Falling for the elderly is devastating and has many lasting consequences such as pain, injury, loss of independence, and costly medical bills. In fact, fifty percent of older adults who have fallen in the past year have a fear of falling. In 2005, 15,800 people 65 and older died from injuries related to unintentional falls.
A fear of falling, like most other fears is embarrassing. For this reason, many seniors do not share this fear with their families or doctors. Women are more likely to report a fear of falling, although men are more likely to die from falls.
The Impact of a Fear of Falling
A fear of falling can result in reduced activity. People who are afraid of falling may completely stop or modify how they do things. These individuals naturally walk more slowly, however are able to walk significantly faster when asked to do so. A consequence of reduced activity is weak muscles, which could lead to or exacerbate a fall.
People of all ages value their independence, but seniors seem to be the only age group at risk of losing their independence because of a fall. In 2009, the CDC reported that people 75 and older who fall are four to five times more likely to be admitted to a long-term care facility for a year or longer.
Muscles weakened due to inactivity compromise social interaction and increase the risk of isolation and depression. A fear of falling also increases the risk of falling, and causes depression, while depression and/or anxiety have disruptive affects on quality of life. There are also enormous financial costs associated with falling.
Financial Costs of Falling
Falls are expensive and make up a large component of health care costs. According to a 2009 report by the CDC, the total direct cost of all fall injuries for people 65 and older exceeded $19 billion in 2000. By 2020, the annual direct and indirect cost of fall injuries is expected to reach $54.9 billion (in 2007 dollars). The average cost of a fall for an older adult totaled $19,440, which included hospital, nursing home, emergency room, and home health care, but not doctors’ services. Furthermore, these costs did not include the long-term effects of falls such as dependence on others, lost time from work, household duties, and reduced quality of life.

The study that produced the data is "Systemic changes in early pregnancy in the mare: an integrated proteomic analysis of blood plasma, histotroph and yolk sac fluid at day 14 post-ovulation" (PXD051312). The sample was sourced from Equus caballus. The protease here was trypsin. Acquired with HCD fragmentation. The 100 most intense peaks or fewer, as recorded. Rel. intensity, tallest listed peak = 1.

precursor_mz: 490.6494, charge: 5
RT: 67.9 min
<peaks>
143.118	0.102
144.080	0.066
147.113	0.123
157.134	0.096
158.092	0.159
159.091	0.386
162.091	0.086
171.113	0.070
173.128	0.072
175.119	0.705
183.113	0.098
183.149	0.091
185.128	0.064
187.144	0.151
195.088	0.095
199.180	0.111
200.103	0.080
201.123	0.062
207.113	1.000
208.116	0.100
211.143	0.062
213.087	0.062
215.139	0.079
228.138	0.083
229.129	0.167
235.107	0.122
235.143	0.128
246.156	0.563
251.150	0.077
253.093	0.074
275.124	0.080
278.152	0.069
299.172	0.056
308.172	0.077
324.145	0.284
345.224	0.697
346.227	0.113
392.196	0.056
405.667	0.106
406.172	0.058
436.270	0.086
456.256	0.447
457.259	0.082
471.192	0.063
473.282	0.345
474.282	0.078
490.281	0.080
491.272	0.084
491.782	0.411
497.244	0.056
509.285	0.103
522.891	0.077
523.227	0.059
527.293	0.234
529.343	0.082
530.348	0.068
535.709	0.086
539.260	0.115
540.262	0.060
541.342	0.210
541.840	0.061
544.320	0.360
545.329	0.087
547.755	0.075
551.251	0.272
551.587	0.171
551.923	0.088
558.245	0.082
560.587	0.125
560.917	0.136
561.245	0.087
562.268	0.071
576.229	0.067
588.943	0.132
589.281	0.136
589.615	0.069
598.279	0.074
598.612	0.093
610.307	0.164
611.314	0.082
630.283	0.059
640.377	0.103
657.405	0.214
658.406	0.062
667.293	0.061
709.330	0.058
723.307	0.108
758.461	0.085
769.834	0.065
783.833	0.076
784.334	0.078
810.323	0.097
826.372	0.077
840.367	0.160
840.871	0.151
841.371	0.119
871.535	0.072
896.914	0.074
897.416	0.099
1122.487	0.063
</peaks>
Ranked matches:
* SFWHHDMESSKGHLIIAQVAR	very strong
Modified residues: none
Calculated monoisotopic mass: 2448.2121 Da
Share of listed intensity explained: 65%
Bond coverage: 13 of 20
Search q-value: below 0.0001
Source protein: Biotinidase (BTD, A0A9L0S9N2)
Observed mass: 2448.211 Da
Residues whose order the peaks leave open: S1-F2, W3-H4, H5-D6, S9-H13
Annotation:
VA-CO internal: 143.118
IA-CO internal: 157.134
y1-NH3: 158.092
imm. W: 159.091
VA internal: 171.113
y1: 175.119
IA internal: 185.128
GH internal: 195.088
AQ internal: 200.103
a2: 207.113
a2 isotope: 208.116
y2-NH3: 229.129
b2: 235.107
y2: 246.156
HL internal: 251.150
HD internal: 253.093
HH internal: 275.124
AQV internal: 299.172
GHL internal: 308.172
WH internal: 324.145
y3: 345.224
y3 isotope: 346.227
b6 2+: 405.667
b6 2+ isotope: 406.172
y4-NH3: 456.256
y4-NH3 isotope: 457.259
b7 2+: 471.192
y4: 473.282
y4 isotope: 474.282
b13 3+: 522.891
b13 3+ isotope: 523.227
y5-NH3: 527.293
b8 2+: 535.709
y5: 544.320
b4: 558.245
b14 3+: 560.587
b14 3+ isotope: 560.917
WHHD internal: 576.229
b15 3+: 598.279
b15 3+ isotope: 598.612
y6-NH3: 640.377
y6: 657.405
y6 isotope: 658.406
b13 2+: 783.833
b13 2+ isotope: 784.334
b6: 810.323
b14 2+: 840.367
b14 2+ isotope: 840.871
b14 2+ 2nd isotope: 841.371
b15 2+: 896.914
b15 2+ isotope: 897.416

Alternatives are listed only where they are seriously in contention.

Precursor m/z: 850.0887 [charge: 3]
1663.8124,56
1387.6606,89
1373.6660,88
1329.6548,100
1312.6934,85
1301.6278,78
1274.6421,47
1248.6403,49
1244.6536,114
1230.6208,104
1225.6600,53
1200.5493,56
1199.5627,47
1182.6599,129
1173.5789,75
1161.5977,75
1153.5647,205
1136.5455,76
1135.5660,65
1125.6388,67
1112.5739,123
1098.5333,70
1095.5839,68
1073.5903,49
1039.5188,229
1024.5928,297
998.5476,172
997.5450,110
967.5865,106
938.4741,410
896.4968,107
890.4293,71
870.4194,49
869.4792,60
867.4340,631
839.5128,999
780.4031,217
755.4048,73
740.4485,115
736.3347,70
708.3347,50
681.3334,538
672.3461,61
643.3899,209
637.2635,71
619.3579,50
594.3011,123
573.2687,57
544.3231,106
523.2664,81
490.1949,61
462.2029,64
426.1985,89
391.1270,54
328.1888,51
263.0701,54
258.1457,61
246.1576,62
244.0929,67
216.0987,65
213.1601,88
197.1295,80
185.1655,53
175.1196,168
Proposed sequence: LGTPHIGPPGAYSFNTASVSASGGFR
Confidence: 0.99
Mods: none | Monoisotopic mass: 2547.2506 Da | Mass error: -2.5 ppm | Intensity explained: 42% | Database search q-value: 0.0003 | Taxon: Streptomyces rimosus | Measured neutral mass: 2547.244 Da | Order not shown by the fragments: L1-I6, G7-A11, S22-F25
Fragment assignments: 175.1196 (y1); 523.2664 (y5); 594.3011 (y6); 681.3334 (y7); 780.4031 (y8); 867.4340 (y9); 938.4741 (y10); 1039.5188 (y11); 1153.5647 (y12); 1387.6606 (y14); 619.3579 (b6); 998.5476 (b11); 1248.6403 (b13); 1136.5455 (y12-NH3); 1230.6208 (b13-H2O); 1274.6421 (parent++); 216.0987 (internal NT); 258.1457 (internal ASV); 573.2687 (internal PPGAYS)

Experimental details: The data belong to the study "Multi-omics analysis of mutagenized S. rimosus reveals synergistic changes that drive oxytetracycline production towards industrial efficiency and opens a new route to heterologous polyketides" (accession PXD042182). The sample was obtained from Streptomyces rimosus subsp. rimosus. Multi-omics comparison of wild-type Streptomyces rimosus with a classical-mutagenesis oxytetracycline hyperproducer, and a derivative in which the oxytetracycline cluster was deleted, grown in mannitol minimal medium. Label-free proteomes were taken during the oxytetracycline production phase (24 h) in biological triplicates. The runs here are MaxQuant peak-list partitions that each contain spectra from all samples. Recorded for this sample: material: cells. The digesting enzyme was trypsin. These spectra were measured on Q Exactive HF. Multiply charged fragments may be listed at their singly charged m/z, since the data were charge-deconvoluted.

Fall Prevention Programs
EnhanceFitness is an evidence-based group exercise program for older adults at all levels of fitness to help them become more active, energized, and empowered to sustain independent lives. EnhanceFitness focuses on endurance training, flexibility, balance, and strength training. Six months after the program participants exhibited 10-30% better physical, emotional, and social health scores.
FallProof is another fall prevention program that boosts balance and lowers the risk for falls. Older adults who complete the program demonstrate reduced fear-of-falling and higher physical activity levels. There are three different levels or classes to the program. Mobility I is for the older adult beginning to experience balance problems. The Mobility II program is for the senior who already has a history of falls and requires the use of walkers, wheelchairs and other aids. The third and newest addition to the FallProof program is a water based program. FallProof H2O uses the properties of water to work on balance and mobility. It is for the person who lacks the confidence in balance, or has chronic joint and limb pain.
Matter of Balance
The Matter of Balance program focuses on the fear of falling, and encourages consistent physical movement to reduce the likelihood of falling because of weak muscles. Participants learn to view falls and fear of falling as controllable, and set realistic goals for increasing activity. Participants also realize ways they can change their environments to reduce fall the risk of falling, and learn simple exercises to increase strength and balance.
Photo credit: Pnikosis
About the Author: Ryan Malone is the founder of InsideElder Care and author of the ByFamilies, For Families Guide to Assisted Living. He regularly speaks and advises families about how to improve their aging loved one’s quality of life. Ryan is also the president of SmartBug Media, a content marketing agency that helps companies increase leads, customers and influence. You can read more from Ryan on the SmartBug Media blog or follow him on Twitter.